$and$—logical and operation
$or$—logical or operation
$not$—logical not operation
The tokens and operators could be in a form different from the foregoing.
Table 1 depicts a sample document, highly simplified for illustration purposes, and a valid rule.
%fname% $eq$ “john” $and$ %Iname% $eq$ “doe”
This example is for illustration purposes. The same principles will apply in a document of any size, and a set of rules of any size. Here, the document is in conventional XML format, and thus the fields within the document are delimited.
A rule condition may be an empty set, or a null operator, etc. The rules check conditions.
2.) Define a rule object. The rule object 201 is used to contain a specified rule, to reference the next true rule 207 and false rule 209 to execute if it evaluates to true or false, to reference the next true rule 207 and false rule 209 to evaluate if it evaluates to true or false, to contain a list of true actions 203 to perform if it evaluates to true, and to contain a list of false actions 205 to evaluate if it evaluates to false.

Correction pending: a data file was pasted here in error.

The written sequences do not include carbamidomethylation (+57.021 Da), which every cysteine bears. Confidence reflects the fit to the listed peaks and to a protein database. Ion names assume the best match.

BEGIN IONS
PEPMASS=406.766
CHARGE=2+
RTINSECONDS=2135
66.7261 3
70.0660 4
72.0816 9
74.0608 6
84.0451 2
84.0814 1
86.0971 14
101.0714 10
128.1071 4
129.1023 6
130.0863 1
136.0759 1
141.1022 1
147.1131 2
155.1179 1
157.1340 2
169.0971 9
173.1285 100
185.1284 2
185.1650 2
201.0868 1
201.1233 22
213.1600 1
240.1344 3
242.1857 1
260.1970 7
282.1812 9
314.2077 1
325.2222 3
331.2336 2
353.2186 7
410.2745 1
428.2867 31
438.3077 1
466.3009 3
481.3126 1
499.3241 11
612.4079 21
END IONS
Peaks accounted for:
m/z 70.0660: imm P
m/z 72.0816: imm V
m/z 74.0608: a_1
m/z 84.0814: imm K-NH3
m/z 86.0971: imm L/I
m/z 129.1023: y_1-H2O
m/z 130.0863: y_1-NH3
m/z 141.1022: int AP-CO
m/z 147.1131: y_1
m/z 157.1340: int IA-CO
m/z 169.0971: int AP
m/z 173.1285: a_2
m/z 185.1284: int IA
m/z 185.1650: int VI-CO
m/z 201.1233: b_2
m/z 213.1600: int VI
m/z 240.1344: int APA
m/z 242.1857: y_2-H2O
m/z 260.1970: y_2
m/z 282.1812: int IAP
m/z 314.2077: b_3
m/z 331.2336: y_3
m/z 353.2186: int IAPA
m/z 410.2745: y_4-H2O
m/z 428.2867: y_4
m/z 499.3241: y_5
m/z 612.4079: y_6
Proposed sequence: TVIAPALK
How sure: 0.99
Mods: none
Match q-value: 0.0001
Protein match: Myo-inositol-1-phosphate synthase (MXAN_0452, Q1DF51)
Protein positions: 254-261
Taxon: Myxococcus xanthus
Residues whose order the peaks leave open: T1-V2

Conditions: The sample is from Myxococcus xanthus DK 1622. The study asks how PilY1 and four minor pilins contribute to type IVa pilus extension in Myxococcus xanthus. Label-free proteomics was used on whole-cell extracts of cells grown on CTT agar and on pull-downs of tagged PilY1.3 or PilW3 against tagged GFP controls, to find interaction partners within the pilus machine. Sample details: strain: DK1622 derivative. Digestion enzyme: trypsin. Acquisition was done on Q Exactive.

FIG. 2 illustrates a rule object. Here, the rule object 201 relates to the example of Table 1. The rule object 201 contains the rule %fname% $eq$ “john”. This rule was pre-determined, preferably by a user. The rule object 201 contains, opints to 211, lists, or otherwise indicates one or more true actions 203 to be initiated if the rule, as applied against the document, evaluates to true. The rule object is associated 213 with one or more false actions 205. An appropriate action is a null, or “do nothing”. In this example, if the rule evaluates to true, the action is to “send email to firstname.lastname@example.org.”
The rule object 201 also references the next rule(2), or rule object, to be executed. In this example, the true rule 207 is %name% $eq$ “doe”, and the false object 209 is %fname% $eq$ “jane”.